su command

su command practical examples

As we work through Linux administration activities, we most of the times have to switch between one user credentials to another user credentials.

In this section, we will look at those requirement and command operations.

 

su command:

su is abbreviated as “switch user”.

Syntax:

su user-account-name

 

Throughout this section, we will understand about this command implementation with different example scenarios.

Note: 

sudo & su both commands are different in nature.

 

To understand more about sudo command, How can use sudo command for file executions?

 

Before we get started with examples, let us understand specific lookout areas of user identification.

Once we login to terminals, let’s check with what credentials I have logged into and what is my default directory.

[rreddy@abclearn rreddy]$pwd
/home/rreddy

 

Looking at the command terminal in XXX shell,

  • We can see userid specified before the server name.

Also “$” dollar symbol indicates that we have logged in as a non-root user.

 

Example-1:

Switch from one user to another user:

Using su command, we can switch from one user to another user account.

From rreddy, let’s switch to another user account called user1. Type the password.

[rreddy@abclearn~]$su user1
Password:

 

[user1@abclearn rreddy]$ whoami
user1

 

we can see that from rreddy, now I have logged in as user1.

Checking with pwd command,

[user1@abclearn rreddy]$pwd
/home/rreddy

 

Note: 

In the above output, only user account got switched but not logged into new user’s home directory.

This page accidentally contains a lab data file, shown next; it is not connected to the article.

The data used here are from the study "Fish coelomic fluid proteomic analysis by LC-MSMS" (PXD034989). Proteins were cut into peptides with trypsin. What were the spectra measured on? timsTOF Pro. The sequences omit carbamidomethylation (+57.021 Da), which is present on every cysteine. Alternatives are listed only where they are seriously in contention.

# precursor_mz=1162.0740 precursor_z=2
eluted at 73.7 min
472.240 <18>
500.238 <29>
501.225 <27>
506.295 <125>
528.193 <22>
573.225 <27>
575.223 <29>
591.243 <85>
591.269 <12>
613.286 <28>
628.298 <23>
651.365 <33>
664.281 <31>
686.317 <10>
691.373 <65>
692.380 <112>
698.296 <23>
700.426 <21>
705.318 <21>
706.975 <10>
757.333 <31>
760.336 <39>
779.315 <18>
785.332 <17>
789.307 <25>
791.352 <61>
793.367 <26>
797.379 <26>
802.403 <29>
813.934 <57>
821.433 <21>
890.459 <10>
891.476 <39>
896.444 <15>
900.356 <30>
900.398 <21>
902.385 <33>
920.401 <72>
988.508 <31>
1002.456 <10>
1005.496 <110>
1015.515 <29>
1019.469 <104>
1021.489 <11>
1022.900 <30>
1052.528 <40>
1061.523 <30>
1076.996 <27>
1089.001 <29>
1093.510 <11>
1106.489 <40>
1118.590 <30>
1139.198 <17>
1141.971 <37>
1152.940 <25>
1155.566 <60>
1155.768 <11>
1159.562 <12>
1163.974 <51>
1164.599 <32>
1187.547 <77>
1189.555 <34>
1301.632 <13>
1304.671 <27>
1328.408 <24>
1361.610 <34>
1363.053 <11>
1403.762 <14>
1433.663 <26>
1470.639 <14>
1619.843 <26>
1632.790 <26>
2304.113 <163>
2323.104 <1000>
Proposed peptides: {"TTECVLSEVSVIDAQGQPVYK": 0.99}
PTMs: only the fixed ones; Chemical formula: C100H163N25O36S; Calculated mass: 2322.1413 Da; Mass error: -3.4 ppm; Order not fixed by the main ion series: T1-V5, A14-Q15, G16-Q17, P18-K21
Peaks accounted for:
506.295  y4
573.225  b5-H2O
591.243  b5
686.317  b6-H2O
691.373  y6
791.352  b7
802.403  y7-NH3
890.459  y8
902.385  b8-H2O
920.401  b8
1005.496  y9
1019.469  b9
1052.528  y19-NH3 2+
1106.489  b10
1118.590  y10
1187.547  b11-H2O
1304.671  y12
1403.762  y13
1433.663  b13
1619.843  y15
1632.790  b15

Example-2:

Switch user to its login user’s home directory:

With the same su command, if we specify “-“ then we will be in new user home directory by default.

Syntax:

su – user-account-name

 

From rreddy, let’s switch to another user account called user1.

[rreddy@abclearn~]$su - user1
Password:
Last login: Fri July 15 20:38:37 EST 2016 on pts/1

 

[user1@abclearn user1]$whoami
user1

 

[user1@abclearn rreddy]$pwd
/home/user1

 

Note: 

landing onto user’s home directory may have advantages like we can directly start accessing the files and directories under his home directory. This will avoid another “cd” command typing.

 

Also, assigns the default shell for this user.

[user1@abclearn ~]$ echo $SHELL
/bin/bash

 

How to check landing user’s home directory and default shell information?

From /etc/passwd configuration file, we can understand each user default home directory and default shell.

[rreddy@abclearn~]$ grep user1 /etc/passwd
user1:x:1001:1001::/home/user1:/bin/bash

 

To come back to the previous user account:

We can type in exit command to come out of user session. It will take you to the previous logged in user session,

Or else, we can again use su command to switch to the corresponding new user session.

[user1@abclearn rreddy]$ exit
exit

 

Note: 

For a root user, the password is not required while switching to another user. By default, he/she can switch to any user they want.

If we have switched users multiple numbers of times, then for each exit type control goes back to the previous user account.

 

Example-3:

Changing the default user login shell:

Syntax:

su --shell shell-path user-account-details

 

Practical usage:

In Shell scripting programming….

Another example….

Sample command output,

[rreddy@abclearn~]$su --shell /bin/sh user1
Password:
sh-4.2$ echo $SHELL
/bin/sh

 

Example-4:

Switching to root user account:

Just like switching to a normal user, we can specify “root” username for switching to it.

But, there is a special case also,
even if we don’t specify any user account details after su command, then by default, it will expect root account credentials. 


Syntax:

Su – root
su –

 

[rreddy@abclearn~]$su -
Password:
Last login: Fri Jan 15 02:31:24 EST 2016 on pts/3
[root@abclearn~]#pwd
/root

 

Note: 

A root user can switch to any other account without even knowing the password of that user.

 

[root@abclearn~]#su user1
[user1@abclearn ~]$whoami
User1

 

 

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